/The Health System of the Future: How Digital Health Technology is Transforming Care

The Health System of the Future: How Digital Health Technology is Transforming Care

Image for illustration purposes only. Source: Modern Healthcare

Summary: Health information and digital technologies can support population health goals, improve consumer experience, and drive insights into health conditions.

Original author and publication date: Dr. Stephanie Allen et al – November 26, 2019

Futurizonte Editor’s Note: Digital health technology can improve health conditions all over the world, according to experts.

From the article:

It might seem that health care systems and challenges are local and unique, but there are more similarities than differences.

Throughout the world, health care systems struggle with affordability, inequitable health care access, uneven outcomes, and increasing demand for services from growing populations with longer life spans.

Health information and digital technologies can help meet these challenges, support population health goals, improve consumer experience, and drive insights into health conditions. We found examples of public and private programs with demonstrated results that offer creative approaches to common problems or lessons for others. In doing so, we begin to see some of the possible features and capabilities for a health system of the future.

Our research found support for Deloitte’s view of the future of health,2 that health care of the future will be different from today in three distinct ways:

Focus on prevention and well-being. With improvements in early diagnosis, technologies to fix health care problems even before they become problems, and the application of behavioral economics to motivate engagement, care will shift to prevention and well-being. We will move away from the concept of “health care.” Instead, health will be seen as a broader notion that incorporates related concepts of mental, financial, and spiritual well-being. Furthermore, care will be organized around consumers’ needs (as opposed to health care organizations’ needs) and most care delivery will take place outside of health care facilities, in people’s homes, work, school, and in the community.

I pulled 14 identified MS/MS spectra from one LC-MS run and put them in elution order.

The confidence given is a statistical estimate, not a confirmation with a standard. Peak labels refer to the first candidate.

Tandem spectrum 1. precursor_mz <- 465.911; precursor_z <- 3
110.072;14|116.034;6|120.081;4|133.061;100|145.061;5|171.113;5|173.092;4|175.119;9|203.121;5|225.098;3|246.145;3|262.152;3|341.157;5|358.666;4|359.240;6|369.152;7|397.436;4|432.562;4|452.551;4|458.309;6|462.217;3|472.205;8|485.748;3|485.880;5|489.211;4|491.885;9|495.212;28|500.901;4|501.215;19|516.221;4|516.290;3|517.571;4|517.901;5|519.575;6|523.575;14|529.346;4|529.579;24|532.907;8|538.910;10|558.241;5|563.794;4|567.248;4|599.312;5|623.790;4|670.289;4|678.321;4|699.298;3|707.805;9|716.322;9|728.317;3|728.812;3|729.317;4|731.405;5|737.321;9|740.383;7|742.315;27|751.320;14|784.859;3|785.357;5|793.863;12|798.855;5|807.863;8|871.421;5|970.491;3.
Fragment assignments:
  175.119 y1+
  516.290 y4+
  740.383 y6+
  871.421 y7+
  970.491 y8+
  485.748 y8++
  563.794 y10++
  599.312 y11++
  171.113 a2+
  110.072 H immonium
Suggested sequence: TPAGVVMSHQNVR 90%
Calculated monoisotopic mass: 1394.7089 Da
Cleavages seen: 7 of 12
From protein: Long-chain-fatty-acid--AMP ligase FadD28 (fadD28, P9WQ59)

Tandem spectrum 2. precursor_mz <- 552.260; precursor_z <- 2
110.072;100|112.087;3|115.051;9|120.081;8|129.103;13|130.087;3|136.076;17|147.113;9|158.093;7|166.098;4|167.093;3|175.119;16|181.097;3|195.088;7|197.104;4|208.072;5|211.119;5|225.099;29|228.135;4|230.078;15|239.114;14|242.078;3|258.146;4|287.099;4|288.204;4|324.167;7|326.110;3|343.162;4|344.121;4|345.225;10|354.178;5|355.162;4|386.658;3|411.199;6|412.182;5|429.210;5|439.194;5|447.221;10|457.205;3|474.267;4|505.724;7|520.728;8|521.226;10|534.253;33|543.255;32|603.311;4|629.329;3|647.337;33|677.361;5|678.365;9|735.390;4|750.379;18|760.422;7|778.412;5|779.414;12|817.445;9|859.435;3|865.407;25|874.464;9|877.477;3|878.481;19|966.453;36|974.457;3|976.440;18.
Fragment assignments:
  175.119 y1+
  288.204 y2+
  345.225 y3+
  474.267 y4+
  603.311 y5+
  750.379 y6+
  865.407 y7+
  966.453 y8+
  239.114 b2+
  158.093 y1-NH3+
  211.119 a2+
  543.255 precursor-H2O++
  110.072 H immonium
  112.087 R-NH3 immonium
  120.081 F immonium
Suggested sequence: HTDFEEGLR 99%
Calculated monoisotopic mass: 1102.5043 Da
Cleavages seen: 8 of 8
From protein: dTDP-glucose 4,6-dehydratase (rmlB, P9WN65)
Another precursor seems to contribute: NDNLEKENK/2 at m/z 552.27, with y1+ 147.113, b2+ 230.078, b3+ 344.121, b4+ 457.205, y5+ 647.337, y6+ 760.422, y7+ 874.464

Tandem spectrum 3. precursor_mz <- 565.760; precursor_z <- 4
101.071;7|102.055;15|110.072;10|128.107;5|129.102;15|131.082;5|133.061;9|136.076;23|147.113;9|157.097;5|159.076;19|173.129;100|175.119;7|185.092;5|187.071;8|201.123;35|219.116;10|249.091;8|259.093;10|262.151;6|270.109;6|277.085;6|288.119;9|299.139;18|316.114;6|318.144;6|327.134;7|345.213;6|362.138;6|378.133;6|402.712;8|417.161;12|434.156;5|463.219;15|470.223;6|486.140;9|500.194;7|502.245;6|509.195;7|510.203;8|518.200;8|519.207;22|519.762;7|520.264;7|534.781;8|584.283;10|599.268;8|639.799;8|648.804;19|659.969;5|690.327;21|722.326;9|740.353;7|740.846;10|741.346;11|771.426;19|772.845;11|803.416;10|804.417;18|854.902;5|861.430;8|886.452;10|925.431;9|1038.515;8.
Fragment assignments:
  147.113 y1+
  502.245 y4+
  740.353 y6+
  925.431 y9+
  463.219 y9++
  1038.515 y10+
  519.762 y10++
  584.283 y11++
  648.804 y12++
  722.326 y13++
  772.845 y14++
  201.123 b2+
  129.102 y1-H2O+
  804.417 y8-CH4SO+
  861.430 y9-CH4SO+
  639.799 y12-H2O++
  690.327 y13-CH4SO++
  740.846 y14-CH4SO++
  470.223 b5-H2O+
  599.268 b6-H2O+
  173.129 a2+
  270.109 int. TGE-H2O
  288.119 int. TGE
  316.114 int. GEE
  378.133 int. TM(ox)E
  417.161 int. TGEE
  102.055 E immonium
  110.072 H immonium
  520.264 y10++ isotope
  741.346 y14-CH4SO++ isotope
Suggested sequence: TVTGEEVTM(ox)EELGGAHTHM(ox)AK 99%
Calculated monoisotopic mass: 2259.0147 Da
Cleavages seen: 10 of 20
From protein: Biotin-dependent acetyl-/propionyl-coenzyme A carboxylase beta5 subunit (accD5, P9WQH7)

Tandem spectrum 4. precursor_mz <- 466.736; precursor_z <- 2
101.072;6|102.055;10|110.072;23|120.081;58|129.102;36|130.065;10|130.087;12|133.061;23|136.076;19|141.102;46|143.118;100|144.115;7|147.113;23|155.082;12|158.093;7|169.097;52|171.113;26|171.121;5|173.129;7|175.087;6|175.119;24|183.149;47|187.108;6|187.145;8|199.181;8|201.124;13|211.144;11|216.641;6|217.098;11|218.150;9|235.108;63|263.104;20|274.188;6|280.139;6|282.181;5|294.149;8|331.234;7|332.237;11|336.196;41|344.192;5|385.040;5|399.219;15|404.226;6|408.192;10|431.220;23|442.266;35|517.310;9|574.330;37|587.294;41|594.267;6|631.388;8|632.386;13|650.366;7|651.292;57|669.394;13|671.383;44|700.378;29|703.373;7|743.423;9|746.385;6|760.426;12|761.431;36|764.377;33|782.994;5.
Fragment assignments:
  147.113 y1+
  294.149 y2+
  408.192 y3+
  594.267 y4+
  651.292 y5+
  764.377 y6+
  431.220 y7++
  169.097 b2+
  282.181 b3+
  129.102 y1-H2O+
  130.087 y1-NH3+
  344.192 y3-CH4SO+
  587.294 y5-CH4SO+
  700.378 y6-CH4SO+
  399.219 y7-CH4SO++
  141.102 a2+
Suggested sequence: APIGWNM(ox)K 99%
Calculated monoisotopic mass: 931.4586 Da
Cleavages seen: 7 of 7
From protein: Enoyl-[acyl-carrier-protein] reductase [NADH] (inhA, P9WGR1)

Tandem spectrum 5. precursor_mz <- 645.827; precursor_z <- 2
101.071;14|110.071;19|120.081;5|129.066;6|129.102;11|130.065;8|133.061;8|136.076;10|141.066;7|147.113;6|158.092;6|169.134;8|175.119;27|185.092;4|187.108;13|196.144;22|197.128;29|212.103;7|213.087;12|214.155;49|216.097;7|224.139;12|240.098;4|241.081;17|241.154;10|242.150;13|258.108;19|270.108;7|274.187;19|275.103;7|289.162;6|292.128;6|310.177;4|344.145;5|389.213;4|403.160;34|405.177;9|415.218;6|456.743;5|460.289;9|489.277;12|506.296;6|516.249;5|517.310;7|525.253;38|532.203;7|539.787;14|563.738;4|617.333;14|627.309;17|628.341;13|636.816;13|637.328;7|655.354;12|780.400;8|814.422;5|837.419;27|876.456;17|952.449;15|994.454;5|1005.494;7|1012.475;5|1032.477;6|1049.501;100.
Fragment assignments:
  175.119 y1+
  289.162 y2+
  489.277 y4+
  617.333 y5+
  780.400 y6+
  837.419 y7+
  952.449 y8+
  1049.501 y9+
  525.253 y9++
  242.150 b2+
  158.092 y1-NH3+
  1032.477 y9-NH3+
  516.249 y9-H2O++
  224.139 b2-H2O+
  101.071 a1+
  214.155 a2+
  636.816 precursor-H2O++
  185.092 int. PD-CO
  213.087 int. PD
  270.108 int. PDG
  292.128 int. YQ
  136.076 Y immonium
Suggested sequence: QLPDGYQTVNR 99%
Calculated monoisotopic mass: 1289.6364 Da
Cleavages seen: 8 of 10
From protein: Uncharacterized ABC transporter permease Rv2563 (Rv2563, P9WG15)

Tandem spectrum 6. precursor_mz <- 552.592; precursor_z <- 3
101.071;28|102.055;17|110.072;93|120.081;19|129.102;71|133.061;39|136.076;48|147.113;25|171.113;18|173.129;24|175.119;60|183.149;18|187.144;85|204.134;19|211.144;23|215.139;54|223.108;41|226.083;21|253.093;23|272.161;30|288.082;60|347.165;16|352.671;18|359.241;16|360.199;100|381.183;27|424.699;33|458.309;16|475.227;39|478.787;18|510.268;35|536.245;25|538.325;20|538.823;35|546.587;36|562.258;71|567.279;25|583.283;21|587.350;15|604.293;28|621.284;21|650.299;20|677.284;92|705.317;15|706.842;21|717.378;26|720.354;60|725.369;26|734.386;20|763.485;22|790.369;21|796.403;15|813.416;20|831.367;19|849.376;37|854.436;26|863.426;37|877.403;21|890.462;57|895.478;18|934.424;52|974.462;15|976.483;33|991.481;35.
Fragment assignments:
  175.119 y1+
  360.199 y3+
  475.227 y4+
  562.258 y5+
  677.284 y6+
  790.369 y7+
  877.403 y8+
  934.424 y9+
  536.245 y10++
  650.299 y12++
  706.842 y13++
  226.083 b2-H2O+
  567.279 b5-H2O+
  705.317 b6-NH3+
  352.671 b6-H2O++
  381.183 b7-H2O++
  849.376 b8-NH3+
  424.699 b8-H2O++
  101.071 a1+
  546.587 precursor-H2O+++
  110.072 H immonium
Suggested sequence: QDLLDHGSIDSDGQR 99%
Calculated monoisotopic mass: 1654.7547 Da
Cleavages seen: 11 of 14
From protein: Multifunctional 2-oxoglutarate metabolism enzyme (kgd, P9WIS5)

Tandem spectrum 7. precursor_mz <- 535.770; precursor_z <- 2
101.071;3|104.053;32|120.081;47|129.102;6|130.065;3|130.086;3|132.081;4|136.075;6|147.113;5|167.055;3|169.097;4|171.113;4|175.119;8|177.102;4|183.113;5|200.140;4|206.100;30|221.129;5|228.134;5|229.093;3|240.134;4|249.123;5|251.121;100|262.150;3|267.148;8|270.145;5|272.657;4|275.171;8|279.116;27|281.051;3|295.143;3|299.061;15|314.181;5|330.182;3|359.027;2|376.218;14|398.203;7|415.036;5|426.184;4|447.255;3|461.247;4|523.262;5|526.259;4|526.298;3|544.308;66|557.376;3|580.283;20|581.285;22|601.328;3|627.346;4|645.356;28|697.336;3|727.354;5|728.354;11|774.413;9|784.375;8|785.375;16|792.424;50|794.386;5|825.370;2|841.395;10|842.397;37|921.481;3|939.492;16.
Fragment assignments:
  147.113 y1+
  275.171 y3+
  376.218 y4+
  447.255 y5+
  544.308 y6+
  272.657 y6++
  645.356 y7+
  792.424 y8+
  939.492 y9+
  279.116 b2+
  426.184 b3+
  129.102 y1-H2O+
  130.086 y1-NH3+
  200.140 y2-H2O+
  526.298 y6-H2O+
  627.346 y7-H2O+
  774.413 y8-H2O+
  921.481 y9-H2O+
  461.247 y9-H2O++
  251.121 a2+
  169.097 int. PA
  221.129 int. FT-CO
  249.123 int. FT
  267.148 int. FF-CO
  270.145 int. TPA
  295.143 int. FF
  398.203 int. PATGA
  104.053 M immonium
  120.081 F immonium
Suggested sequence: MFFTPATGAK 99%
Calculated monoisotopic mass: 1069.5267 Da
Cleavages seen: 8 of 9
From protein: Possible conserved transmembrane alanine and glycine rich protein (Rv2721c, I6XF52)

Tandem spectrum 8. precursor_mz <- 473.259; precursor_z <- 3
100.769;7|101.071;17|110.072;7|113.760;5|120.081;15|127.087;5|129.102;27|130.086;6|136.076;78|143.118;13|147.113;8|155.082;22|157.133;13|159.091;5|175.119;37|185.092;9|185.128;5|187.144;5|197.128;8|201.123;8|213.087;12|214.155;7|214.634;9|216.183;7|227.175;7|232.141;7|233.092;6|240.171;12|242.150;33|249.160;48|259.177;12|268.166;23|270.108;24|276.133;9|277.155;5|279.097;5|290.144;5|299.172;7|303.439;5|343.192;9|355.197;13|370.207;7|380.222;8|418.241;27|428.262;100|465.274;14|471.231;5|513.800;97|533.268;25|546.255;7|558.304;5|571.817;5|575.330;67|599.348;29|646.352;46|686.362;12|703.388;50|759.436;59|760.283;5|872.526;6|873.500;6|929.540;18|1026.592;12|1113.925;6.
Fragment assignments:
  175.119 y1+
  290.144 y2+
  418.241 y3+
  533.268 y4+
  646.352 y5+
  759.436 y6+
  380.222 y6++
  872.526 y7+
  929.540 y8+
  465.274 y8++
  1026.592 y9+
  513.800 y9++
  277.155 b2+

This theme is particularly prominent in case studies from India (ReMiND project) and Chile (AccuHealth). A basic mHealth application has elevated community health worker performance and contributed to significant improvements in maternal and infant health outcomes in India’s rural communities. And a combination of remote monitoring, artificial intelligence (AI), behavioral nudging, and nutritional and psychological support has improved quality of life for people with chronic conditions in Chile.

Interoperable data and platforms. This will give patients, clinicians, and caregivers real-time insights to help with decisions about prevention, diagnosis, and treatment. Decision-support tools will improve care efficiency and effectiveness: Technology will relieve clinicians of most administrative tasks, aid with diagnosis and treatment, and provide additional safety checks.

READ the complete original article here.